V-shaped. U-shaped. Swoosh-shaped. Since the COVID-19 pandemic arrived in the United States, there’s been no shortage of speculation as to how deep the resultant economic downturn is going to be nor how fast the recovery, and as this column goes to press, the conversation is ongoing.

As Bloomberg reported on Oct. 12, “The economy has come a long way since the widespread job losses seen in March and April. Millions of Americans have headed back to work, and several economic indicators have rebounded above pre-pandemic levels. But the labor market has a long way to go, and it’s unclear how persistently high unemployment may impact consumer confidence heading into both the November presidential election and the holiday shopping season.”

Additional factors include a still booming (if somewhat erratic) stock market, surging home sales and solid retail sales during the month of September. At the same time, the travel and transportation industry remains hobbled and, as of press time, Congress has yet to agree on a second stimulus package, leaving millions of struggling Americans and businesses in limbo as 2020 winds down. Meanwhile, again, the virus is surging across much of the country, taking a daily toll of thousands of new hospitalizations and hundreds of deaths.

Like most U.S. consumers, many pet owners have been adopting cost-cutting measures. In Packaged Facts’ April/May Survey of Pet Owners, 70 percent of dog and cat owners reported curbing spending as a result of the coronavirus, with 69 percent cutting back on buying non-essentials and 67 percent more conscious about wasting food. Over half (52 percent) reported spending more time searching for deals and coupons, with nearly half (47 percent) switching to store brands and over two-fifths (41 percent) switching to lower-cost brands in order to save money. Given the financial strain many pet owners are facing, this is to be expected. It’s also in keeping with past trends. As Packaged Facts reported a decade ago in the aftermath of the Great Recession, “consumers’ heightened value-consciousness has given private label a boost across many categories” (U.S. Pet Market Outlook 2010-2011).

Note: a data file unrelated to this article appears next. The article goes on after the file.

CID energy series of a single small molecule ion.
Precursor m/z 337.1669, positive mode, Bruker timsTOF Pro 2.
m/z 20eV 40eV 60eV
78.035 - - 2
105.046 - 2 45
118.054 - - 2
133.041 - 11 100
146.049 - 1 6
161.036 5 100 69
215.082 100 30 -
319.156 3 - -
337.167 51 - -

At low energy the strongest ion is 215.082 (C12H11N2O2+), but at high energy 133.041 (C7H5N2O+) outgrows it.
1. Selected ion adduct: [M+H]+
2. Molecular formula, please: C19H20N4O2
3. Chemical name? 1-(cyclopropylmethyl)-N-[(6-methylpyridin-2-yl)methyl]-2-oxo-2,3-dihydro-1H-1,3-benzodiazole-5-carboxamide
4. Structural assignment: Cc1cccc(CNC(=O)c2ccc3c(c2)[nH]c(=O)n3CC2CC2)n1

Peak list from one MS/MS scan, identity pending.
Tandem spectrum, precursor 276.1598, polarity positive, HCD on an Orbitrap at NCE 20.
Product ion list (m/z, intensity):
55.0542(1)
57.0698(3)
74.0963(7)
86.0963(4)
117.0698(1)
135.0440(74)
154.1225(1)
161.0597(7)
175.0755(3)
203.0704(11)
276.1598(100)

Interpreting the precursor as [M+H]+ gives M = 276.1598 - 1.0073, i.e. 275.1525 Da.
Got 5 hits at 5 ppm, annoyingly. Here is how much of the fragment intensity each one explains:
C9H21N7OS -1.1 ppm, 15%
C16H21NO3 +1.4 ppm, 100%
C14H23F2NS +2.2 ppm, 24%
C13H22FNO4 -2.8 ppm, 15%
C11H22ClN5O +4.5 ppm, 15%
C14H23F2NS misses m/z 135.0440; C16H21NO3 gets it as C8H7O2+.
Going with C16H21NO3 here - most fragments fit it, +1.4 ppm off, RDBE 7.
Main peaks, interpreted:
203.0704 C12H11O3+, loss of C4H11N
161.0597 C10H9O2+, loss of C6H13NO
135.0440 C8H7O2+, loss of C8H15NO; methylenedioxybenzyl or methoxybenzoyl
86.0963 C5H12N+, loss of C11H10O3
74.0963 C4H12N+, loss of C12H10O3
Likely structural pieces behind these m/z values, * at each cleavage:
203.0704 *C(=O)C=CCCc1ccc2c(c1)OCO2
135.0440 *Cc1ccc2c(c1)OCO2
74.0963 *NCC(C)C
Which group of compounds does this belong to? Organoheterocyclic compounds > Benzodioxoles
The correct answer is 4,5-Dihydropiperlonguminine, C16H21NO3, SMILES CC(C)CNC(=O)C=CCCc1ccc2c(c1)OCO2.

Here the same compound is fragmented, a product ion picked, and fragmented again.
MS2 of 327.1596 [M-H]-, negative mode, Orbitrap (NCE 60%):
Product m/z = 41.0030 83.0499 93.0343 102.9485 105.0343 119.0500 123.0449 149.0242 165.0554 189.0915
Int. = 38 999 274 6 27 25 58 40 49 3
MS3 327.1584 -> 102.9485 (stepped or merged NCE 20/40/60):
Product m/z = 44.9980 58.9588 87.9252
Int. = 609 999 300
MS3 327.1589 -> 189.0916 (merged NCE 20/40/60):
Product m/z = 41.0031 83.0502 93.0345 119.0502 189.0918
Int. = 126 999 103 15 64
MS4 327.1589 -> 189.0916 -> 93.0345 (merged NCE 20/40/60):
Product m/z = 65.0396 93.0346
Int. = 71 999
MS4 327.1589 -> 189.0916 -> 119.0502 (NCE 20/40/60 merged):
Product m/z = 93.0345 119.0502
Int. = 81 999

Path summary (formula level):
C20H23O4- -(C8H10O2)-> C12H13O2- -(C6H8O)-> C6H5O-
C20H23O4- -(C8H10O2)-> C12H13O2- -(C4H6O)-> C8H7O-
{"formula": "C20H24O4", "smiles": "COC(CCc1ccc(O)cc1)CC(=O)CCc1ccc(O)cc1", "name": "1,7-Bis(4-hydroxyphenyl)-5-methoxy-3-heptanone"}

For the pet market during the pandemic, one of the biggest saving graces has been the uptick in pet adoption and fostering. So looking ahead, the eventuality that pet marketers, retailers and service providers should pay attention to is the relinquishment of pets. Although the majority of pet owners surveyed in March/April reported being able to deal with the economic challenges of the pandemic, some are being hit harder than others. In the survey, nearly one-quarter (24 percent) of pet owners reported that their housing situation had been negatively impacted by coronavirus, 11 percent of dog and cat owners anticipated needing help with their mortgage and 9 percent anticipated needing rent assistance or help paying their vehicle loan. The situation is exacerbated by the fact that, for some pet owners, the cost of keeping a pet was a challenge even before the pandemic. In Packaged Facts’ February/March 2020 Survey of Pet Owners, 40 percent of dog owners and 42 percent of cat owners considered the cost of pet health care to be their biggest challenge in pet ownership, topping even pet behavioral problems, cited by 29 percent of dog owners and 26 percent of cat owners, respectively.

The heightened cost-related challenges of pet ownership are real. American Society for the Prevention of Cruelty to Animals (ASPCA) data released in August predicted that 4.2 million pets would enter into poverty in the next six months as a result of the pandemic, up 21 percent from pre-pandemic estimates, with the total number of animals living in poverty potentially rising to more than 24.4 million dogs, cats, horses and other animals.

“The economic impact of the COVID-19 crisis on families could create severe challenges and consequences for millions of pets,” explains Matt Bershadker, ASPCA president and CEO. “We’ve had people that have been affected by the recession, and the lack of jobs, and not being able to pay their rent and that sort of thing.”

Alice Mayn, founder of Lily’s Legacy Senior Dog Sanctuary in Petaluma, Calif., told Today on Oct. 2, “[some pet owners have] lost their homes or have to move and can’t take a dog with them or are moving in with family and they don’t have room. There are a variety of things. I’m very worried about them—and this COVID thing obviously isn’t going to go away tomorrow.”

For the pet industry, the message could not be clearer. The pet adoption wave has done much to sustain the business during 2020 and could continue to do so for years to come—but that tide also could go out. By providing free or low-cost pet supplies, veterinary care, and boarding services to pet owners facing economic hardship or dealing with medical issues related to COVID-19, the ASPCA, Lily’s Legacy and hundreds of other pet industry nonprofits are doing their part. No doubt, many pet product and service providers are struggling themselves. But for those reaping the rewards of the online and at-home pet market boom, and the top dogs especially, there can be no worthier investment in the future of the industry than helping to ensure pets that found new homes during the time of coronavirus, along with those already in place, stay put.

David Lummis

David Lummis is the lead pet market analyst for Packaged Facts, a division of, and author of Packaged Facts’ U.S. Pet Market Outlook, 2020-2021: Responding to the COVID-19 Impact (published in March 2020 and updated with new projections in June 2020). Data cited are from this report and Packaged Facts’ quarterly Surveys of Pet Owners and October 2020 report, Durable Dog and Cat Pet Care Products in the U.S., 3rd Edition (